Rooftop beehives in Victoria - Moonee Valley City Council
Moonee Valley City Council is working to make Victoria a bee-friendly state, completely changing its approach to bee management. As the first local government in Victoria to host beehives on their roofs, they are focused on conservation and sustainable relocation wherever possible.
Did you know that bees are responsible for pollinating a third of our food supply? This means that they are essential to our way of life. With the bee population in decline around the world, one Council is working to protect our bees through their ground-breaking Moonee Valley Bees program.
The beehives, built by the Aberfeldie Men’s Shed, have been installed on the roof of the Kellaway Avenue Neighbourhood Centre and at the Incinerator Gallery. The bees pollinate flowers in nearby parks and produce delicious honey, which was a sell-out at the recent Moonee Valley Festival. They are housed using innovative Flow Hive technology, which allows the honey to be harvested with minimal disturbance to the bees, just by turning on a tap. Council hopes to expand the program to other buildings in the future.
For more information on this project:
Moonee Valley City Council
P: (03) 9243 8888
The project has been embraced by the community with Men’s Shed volunteers supplying the materials for hundreds of children to make their own native bee hotels to help boost the population in their backyards, and learn about bee conservation.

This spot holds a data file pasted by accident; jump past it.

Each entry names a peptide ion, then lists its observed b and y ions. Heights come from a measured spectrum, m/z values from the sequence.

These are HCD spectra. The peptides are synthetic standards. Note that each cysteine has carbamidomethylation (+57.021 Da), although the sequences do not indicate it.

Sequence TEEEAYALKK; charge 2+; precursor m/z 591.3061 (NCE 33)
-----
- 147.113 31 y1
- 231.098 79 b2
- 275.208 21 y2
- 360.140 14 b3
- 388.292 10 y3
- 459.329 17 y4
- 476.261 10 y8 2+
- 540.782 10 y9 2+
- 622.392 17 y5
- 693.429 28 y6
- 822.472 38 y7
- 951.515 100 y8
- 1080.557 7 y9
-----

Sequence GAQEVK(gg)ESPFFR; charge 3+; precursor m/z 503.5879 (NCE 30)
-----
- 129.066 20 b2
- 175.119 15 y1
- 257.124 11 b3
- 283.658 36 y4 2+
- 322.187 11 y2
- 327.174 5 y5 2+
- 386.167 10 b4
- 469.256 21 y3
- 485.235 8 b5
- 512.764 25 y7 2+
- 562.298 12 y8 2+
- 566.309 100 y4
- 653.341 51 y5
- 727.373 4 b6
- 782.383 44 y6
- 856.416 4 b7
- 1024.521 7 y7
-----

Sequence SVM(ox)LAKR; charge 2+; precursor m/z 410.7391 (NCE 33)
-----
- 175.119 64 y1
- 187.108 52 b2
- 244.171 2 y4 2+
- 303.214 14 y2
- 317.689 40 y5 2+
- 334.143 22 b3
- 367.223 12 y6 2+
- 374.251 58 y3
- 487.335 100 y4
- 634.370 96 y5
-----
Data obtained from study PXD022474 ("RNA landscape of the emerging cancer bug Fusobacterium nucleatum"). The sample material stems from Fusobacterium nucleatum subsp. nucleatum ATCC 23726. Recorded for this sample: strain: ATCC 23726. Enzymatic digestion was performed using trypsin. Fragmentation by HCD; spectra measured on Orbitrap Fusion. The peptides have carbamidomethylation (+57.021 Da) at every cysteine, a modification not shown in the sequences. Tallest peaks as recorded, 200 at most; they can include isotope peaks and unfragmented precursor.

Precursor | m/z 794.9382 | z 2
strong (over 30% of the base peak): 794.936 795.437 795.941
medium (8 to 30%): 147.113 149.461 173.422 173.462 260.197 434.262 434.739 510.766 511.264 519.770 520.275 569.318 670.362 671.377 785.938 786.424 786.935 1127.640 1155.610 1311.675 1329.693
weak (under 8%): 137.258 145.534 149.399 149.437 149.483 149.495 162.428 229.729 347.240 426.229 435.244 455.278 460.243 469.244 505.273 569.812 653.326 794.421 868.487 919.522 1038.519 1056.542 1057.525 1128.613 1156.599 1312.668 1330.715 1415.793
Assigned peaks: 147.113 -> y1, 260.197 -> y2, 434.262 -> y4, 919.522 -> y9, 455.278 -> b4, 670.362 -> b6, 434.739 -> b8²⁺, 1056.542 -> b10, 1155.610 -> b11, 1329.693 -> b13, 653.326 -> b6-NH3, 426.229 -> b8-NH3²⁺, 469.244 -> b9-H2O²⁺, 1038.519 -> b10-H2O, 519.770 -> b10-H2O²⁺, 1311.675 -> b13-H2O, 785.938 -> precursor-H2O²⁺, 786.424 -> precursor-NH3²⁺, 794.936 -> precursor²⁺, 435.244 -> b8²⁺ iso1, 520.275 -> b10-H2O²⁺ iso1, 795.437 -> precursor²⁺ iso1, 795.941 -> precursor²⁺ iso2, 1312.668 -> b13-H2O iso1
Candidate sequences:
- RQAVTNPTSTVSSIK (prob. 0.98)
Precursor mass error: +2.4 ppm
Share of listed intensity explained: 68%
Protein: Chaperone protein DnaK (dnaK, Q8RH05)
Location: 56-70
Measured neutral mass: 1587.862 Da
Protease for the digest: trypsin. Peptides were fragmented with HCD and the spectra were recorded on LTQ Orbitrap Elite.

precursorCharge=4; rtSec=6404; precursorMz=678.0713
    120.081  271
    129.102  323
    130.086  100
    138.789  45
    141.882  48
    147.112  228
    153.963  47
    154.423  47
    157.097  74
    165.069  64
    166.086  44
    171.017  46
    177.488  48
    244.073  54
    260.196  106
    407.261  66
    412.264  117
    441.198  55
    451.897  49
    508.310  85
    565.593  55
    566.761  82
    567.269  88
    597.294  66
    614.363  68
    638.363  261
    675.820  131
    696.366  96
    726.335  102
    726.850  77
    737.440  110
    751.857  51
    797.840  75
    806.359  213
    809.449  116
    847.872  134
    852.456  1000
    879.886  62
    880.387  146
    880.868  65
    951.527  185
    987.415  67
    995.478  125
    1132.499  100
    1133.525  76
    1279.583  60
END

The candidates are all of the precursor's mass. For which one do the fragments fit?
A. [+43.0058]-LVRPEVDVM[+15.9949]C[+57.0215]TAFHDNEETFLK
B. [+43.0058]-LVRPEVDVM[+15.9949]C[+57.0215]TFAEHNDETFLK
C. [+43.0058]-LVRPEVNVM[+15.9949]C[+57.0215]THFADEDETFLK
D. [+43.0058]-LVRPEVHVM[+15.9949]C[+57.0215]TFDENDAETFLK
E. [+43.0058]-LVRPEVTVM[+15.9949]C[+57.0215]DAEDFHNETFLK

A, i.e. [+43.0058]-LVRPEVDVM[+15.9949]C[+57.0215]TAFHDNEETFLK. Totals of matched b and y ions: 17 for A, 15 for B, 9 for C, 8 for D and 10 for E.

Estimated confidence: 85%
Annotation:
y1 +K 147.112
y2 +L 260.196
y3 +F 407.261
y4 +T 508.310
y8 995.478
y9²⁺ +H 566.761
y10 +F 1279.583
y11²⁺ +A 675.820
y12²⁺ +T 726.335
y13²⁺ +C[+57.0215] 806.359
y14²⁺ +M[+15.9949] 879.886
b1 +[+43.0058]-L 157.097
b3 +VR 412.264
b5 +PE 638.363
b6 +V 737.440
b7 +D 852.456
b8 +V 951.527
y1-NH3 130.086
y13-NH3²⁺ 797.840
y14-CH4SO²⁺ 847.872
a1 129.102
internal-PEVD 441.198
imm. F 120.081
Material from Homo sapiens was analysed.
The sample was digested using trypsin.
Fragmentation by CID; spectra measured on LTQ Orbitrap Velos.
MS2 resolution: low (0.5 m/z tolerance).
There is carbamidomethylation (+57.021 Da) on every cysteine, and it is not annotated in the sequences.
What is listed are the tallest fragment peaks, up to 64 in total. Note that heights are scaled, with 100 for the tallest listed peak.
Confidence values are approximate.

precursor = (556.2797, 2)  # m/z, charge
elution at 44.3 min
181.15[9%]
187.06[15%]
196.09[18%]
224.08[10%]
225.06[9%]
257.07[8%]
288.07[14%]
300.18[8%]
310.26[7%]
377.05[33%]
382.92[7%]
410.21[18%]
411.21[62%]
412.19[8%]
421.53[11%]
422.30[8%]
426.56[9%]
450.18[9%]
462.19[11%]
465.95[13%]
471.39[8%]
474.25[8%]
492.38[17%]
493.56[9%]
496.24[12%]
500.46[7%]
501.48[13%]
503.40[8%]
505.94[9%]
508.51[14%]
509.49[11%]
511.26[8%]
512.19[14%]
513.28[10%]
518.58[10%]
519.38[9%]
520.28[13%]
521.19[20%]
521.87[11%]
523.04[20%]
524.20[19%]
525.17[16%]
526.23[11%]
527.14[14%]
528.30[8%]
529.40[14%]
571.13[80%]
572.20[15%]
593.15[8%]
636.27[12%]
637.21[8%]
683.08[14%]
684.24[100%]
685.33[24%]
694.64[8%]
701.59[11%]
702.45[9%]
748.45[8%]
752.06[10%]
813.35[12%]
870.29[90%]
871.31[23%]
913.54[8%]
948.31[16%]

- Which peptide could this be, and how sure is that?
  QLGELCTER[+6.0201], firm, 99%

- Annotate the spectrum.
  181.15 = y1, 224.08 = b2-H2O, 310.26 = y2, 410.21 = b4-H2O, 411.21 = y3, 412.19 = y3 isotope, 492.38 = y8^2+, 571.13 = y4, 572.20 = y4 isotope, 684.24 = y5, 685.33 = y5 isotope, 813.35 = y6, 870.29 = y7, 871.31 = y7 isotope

“The decline of bees is a global problem and we have an obligation to keep our bee population strong. We are confident that other councils will be open to adopting this proactive approach and have already seen support from Mornington Peninsula Shire Councillors as well as Marlene Kairouz, Minister for Local Government, who recently visited our hives,” said Moonee Valley Mayor, Cr John Sipek.
Bees are responsible for 65 percent of the fruits and vegetables at the supermarket. Australia is the last remaining continent on which bees have resisted contracting varroa mites or colony collapse disorder and we must support native and honey bees to keep our agriculture strong. The program has been widely embraced by the local community and beekeeping experts.
If residents find beehives on their property, Council encourages them to contact a local apiarist for its safe removal, rather than calling the exterminator. If residents find beehives or swarms on Council land, they can call Council to organise for the safe and sustainable rehoming of bees where possible.